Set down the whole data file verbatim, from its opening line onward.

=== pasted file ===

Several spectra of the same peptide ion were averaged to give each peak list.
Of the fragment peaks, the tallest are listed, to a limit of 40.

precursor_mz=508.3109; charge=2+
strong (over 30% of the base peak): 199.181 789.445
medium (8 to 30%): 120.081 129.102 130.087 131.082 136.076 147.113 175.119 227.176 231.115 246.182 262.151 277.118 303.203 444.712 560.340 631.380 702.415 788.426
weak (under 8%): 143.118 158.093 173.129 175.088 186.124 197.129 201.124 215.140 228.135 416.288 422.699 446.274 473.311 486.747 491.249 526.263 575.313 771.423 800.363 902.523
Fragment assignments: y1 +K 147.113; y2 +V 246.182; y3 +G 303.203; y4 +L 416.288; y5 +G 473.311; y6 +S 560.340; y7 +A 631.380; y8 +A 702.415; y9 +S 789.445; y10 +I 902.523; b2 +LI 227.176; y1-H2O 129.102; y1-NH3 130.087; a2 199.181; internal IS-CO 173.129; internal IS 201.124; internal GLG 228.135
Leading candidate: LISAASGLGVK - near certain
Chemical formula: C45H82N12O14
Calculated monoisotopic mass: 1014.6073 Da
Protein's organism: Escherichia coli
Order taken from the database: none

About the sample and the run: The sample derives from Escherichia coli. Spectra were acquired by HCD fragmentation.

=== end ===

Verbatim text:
Several spectra of the same peptide ion were averaged to give each peak list.
Of the fragment peaks, the tallest are listed, to a limit of 40.

precursor_mz=508.3109; charge=2+
strong (over 30% of the base peak): 199.181 789.445
medium (8 to 30%): 120.081 129.102 130.087 131.082 136.076 147.113 175.119 227.176 231.115 246.182 262.151 277.118 303.203 444.712 560.340 631.380 702.415 788.426
weak (under 8%): 143.118 158.093 173.129 175.088 186.124 197.129 201.124 215.140 228.135 416.288 422.699 446.274 473.311 486.747 491.249 526.263 575.313 771.423 800.363 902.523
Fragment assignments: y1 +K 147.113; y2 +V 246.182; y3 +G 303.203; y4 +L 416.288; y5 +G 473.311; y6 +S 560.340; y7 +A 631.380; y8 +A 702.415; y9 +S 789.445; y10 +I 902.523; b2 +LI 227.176; y1-H2O 129.102; y1-NH3 130.087; a2 199.181; internal IS-CO 173.129; internal IS 201.124; internal GLG 228.135
Leading candidate: LISAASGLGVK - near certain
Chemical formula: C45H82N12O14
Calculated monoisotopic mass: 1014.6073 Da
Protein's organism: Escherichia coli
Order taken from the database: none

About the sample and the run: The sample derives from Escherichia coli. Spectra were acquired by HCD fragmentation.